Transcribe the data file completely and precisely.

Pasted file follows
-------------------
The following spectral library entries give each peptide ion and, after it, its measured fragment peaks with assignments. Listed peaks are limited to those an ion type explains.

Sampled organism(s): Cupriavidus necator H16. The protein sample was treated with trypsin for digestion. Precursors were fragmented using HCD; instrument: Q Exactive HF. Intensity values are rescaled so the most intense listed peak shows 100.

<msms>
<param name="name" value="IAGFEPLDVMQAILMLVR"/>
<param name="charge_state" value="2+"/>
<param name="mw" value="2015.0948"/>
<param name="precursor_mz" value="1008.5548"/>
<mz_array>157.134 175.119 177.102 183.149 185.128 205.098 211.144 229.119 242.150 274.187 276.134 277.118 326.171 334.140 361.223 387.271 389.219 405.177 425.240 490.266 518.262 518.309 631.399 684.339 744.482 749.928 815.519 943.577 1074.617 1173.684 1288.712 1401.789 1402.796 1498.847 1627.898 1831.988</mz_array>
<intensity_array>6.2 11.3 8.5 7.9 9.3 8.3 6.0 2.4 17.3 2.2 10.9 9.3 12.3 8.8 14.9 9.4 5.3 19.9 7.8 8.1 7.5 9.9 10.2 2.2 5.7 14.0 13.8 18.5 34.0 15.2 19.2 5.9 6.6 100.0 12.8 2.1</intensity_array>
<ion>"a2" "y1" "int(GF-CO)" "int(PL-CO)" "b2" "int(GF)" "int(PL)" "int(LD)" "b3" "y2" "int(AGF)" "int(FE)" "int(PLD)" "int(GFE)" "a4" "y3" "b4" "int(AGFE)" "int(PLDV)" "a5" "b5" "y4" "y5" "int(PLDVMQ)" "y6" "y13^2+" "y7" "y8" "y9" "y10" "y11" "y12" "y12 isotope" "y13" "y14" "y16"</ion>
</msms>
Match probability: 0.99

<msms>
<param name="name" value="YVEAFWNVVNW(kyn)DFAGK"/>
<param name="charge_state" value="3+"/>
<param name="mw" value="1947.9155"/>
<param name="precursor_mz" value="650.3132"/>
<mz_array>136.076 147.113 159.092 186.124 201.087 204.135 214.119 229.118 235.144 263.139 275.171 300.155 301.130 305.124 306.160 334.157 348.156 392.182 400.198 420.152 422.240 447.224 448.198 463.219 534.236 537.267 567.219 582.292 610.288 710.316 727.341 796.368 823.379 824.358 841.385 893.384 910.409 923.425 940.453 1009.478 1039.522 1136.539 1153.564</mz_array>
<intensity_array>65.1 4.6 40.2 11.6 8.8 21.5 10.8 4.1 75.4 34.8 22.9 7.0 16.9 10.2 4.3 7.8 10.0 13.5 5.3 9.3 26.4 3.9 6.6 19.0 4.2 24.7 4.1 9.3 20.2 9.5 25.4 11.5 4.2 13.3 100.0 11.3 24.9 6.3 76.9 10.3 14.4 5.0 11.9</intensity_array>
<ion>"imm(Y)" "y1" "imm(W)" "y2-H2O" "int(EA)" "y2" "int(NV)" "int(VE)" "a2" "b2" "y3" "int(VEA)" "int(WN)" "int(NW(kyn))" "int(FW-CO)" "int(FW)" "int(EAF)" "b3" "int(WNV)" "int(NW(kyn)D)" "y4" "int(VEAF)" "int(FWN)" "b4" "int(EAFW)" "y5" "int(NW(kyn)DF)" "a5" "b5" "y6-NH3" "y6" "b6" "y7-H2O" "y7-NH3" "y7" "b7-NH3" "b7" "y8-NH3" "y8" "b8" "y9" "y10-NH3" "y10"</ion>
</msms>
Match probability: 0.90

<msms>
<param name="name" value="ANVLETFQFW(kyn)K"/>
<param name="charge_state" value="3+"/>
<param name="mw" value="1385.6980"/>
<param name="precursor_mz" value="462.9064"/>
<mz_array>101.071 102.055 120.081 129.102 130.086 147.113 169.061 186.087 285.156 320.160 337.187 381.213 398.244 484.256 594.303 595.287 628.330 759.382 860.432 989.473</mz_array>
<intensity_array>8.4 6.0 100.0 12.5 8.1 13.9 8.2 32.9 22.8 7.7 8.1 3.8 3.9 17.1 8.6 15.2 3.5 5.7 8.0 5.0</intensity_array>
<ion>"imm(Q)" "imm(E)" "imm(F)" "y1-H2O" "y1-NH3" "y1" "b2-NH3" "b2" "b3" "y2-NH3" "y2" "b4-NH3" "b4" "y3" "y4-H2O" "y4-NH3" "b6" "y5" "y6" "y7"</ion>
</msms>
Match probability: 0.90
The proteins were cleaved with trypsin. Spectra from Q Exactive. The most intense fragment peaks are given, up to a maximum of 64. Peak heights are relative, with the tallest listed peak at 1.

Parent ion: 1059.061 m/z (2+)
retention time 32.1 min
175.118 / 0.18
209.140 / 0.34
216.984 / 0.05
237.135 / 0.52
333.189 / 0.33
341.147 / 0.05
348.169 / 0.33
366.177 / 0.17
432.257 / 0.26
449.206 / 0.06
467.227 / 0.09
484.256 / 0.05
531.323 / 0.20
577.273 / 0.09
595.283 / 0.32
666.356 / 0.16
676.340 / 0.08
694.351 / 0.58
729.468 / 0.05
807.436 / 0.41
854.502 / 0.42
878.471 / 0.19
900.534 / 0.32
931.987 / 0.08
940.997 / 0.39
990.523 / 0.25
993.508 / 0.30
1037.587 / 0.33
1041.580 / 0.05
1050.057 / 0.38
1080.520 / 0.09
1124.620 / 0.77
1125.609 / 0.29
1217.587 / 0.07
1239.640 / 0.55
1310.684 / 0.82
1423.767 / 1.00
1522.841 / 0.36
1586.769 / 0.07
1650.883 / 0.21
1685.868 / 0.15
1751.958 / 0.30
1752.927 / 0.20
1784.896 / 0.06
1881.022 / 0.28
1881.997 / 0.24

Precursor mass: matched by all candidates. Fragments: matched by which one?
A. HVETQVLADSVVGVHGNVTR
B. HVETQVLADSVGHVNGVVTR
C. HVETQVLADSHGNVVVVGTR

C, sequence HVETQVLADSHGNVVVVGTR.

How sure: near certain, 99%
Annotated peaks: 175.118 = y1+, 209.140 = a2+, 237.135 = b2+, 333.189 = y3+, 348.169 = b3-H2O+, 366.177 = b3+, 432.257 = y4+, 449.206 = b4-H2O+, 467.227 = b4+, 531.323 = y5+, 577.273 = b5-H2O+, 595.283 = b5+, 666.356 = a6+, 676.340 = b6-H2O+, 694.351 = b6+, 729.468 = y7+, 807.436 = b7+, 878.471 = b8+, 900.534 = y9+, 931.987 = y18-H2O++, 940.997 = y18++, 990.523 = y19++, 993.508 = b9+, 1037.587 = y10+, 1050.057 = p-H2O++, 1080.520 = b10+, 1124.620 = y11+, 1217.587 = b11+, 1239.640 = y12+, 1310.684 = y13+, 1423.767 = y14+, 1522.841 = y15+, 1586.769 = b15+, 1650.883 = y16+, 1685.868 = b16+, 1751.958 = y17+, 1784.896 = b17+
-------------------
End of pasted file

The following spectral library entries give each peptide ion and, after it, its measured fragment peaks with assignments. Listed peaks are limited to those an ion type explains.

Sampled organism(s): Cupriavidus necator H16. The protein sample was treated with trypsin for digestion. Precursors were fragmented using HCD; instrument: Q Exactive HF. Intensity values are rescaled so the most intense listed peak shows 100.

<msms>
<param name="name" value="IAGFEPLDVMQAILMLVR"/>
<param name="charge_state" value="2+"/>
<param name="mw" value="2015.0948"/>
<param name="precursor_mz" value="1008.5548"/>
<mz_array>157.134 175.119 177.102 183.149 185.128 205.098 211.144 229.119 242.150 274.187 276.134 277.118 326.171 334.140 361.223 387.271 389.219 405.177 425.240 490.266 518.262 518.309 631.399 684.339 744.482 749.928 815.519 943.577 1074.617 1173.684 1288.712 1401.789 1402.796 1498.847 1627.898 1831.988</mz_array>
<intensity_array>6.2 11.3 8.5 7.9 9.3 8.3 6.0 2.4 17.3 2.2 10.9 9.3 12.3 8.8 14.9 9.4 5.3 19.9 7.8 8.1 7.5 9.9 10.2 2.2 5.7 14.0 13.8 18.5 34.0 15.2 19.2 5.9 6.6 100.0 12.8 2.1</intensity_array>
<ion>"a2" "y1" "int(GF-CO)" "int(PL-CO)" "b2" "int(GF)" "int(PL)" "int(LD)" "b3" "y2" "int(AGF)" "int(FE)" "int(PLD)" "int(GFE)" "a4" "y3" "b4" "int(AGFE)" "int(PLDV)" "a5" "b5" "y4" "y5" "int(PLDVMQ)" "y6" "y13^2+" "y7" "y8" "y9" "y10" "y11" "y12" "y12 isotope" "y13" "y14" "y16"</ion>
</msms>
Match probability: 0.99

<msms>
<param name="name" value="YVEAFWNVVNW(kyn)DFAGK"/>
<param name="charge_state" value="3+"/>
<param name="mw" value="1947.9155"/>
<param name="precursor_mz" value="650.3132"/>
<mz_array>136.076 147.113 159.092 186.124 201.087 204.135 214.119 229.118 235.144 263.139 275.171 300.155 301.130 305.124 306.160 334.157 348.156 392.182 400.198 420.152 422.240 447.224 448.198 463.219 534.236 537.267 567.219 582.292 610.288 710.316 727.341 796.368 823.379 824.358 841.385 893.384 910.409 923.425 940.453 1009.478 1039.522 1136.539 1153.564</mz_array>
<intensity_array>65.1 4.6 40.2 11.6 8.8 21.5 10.8 4.1 75.4 34.8 22.9 7.0 16.9 10.2 4.3 7.8 10.0 13.5 5.3 9.3 26.4 3.9 6.6 19.0 4.2 24.7 4.1 9.3 20.2 9.5 25.4 11.5 4.2 13.3 100.0 11.3 24.9 6.3 76.9 10.3 14.4 5.0 11.9</intensity_array>
<ion>"imm(Y)" "y1" "imm(W)" "y2-H2O" "int(EA)" "y2" "int(NV)" "int(VE)" "a2" "b2" "y3" "int(VEA)" "int(WN)" "int(NW(kyn))" "int(FW-CO)" "int(FW)" "int(EAF)" "b3" "int(WNV)" "int(NW(kyn)D)" "y4" "int(VEAF)" "int(FWN)" "b4" "int(EAFW)" "y5" "int(NW(kyn)DF)" "a5" "b5" "y6-NH3" "y6" "b6" "y7-H2O" "y7-NH3" "y7" "b7-NH3" "b7" "y8-NH3" "y8" "b8" "y9" "y10-NH3" "y10"</ion>
</msms>
Match probability: 0.90

<msms>
<param name="name" value="ANVLETFQFW(kyn)K"/>
<param name="charge_state" value="3+"/>
<param name="mw" value="1385.6980"/>
<param name="precursor_mz" value="462.9064"/>
<mz_array>101.071 102.055 120.081 129.102 130.086 147.113 169.061 186.087 285.156 320.160 337.187 381.213 398.244 484.256 594.303 595.287 628.330 759.382 860.432 989.473</mz_array>
<intensity_array>8.4 6.0 100.0 12.5 8.1 13.9 8.2 32.9 22.8 7.7 8.1 3.8 3.9 17.1 8.6 15.2 3.5 5.7 8.0 5.0</intensity_array>
<ion>"imm(Q)" "imm(E)" "imm(F)" "y1-H2O" "y1-NH3" "y1" "b2-NH3" "b2" "b3" "y2-NH3" "y2" "b4-NH3" "b4" "y3" "y4-H2O" "y4-NH3" "b6" "y5" "y6" "y7"</ion>
</msms>
Match probability: 0.90
The proteins were cleaved with trypsin. Spectra from Q Exactive. The most intense fragment peaks are given, up to a maximum of 64. Peak heights are relative, with the tallest listed peak at 1.

Parent ion: 1059.061 m/z (2+)
retention time 32.1 min
175.118 / 0.18
209.140 / 0.34
216.984 / 0.05
237.135 / 0.52
333.189 / 0.33
341.147 / 0.05
348.169 / 0.33
366.177 / 0.17
432.257 / 0.26
449.206 / 0.06
467.227 / 0.09
484.256 / 0.05
531.323 / 0.20
577.273 / 0.09
595.283 / 0.32
666.356 / 0.16
676.340 / 0.08
694.351 / 0.58
729.468 / 0.05
807.436 / 0.41
854.502 / 0.42
878.471 / 0.19
900.534 / 0.32
931.987 / 0.08
940.997 / 0.39
990.523 / 0.25
993.508 / 0.30
1037.587 / 0.33
1041.580 / 0.05
1050.057 / 0.38
1080.520 / 0.09
1124.620 / 0.77
1125.609 / 0.29
1217.587 / 0.07
1239.640 / 0.55
1310.684 / 0.82
1423.767 / 1.00
1522.841 / 0.36
1586.769 / 0.07
1650.883 / 0.21
1685.868 / 0.15
1751.958 / 0.30
1752.927 / 0.20
1784.896 / 0.06
1881.022 / 0.28
1881.997 / 0.24

Precursor mass: matched by all candidates. Fragments: matched by which one?
A. HVETQVLADSVVGVHGNVTR
B. HVETQVLADSVGHVNGVVTR
C. HVETQVLADSHGNVVVVGTR

C, sequence HVETQVLADSHGNVVVVGTR.

How sure: near certain, 99%
Annotated peaks: 175.118 = y1+, 209.140 = a2+, 237.135 = b2+, 333.189 = y3+, 348.169 = b3-H2O+, 366.177 = b3+, 432.257 = y4+, 449.206 = b4-H2O+, 467.227 = b4+, 531.323 = y5+, 577.273 = b5-H2O+, 595.283 = b5+, 666.356 = a6+, 676.340 = b6-H2O+, 694.351 = b6+, 729.468 = y7+, 807.436 = b7+, 878.471 = b8+, 900.534 = y9+, 931.987 = y18-H2O++, 940.997 = y18++, 990.523 = y19++, 993.508 = b9+, 1037.587 = y10+, 1050.057 = p-H2O++, 1080.520 = b10+, 1124.620 = y11+, 1217.587 = b11+, 1239.640 = y12+, 1310.684 = y13+, 1423.767 = y14+, 1522.841 = y15+, 1586.769 = b15+, 1650.883 = y16+, 1685.868 = b16+, 1751.958 = y17+, 1784.896 = b17+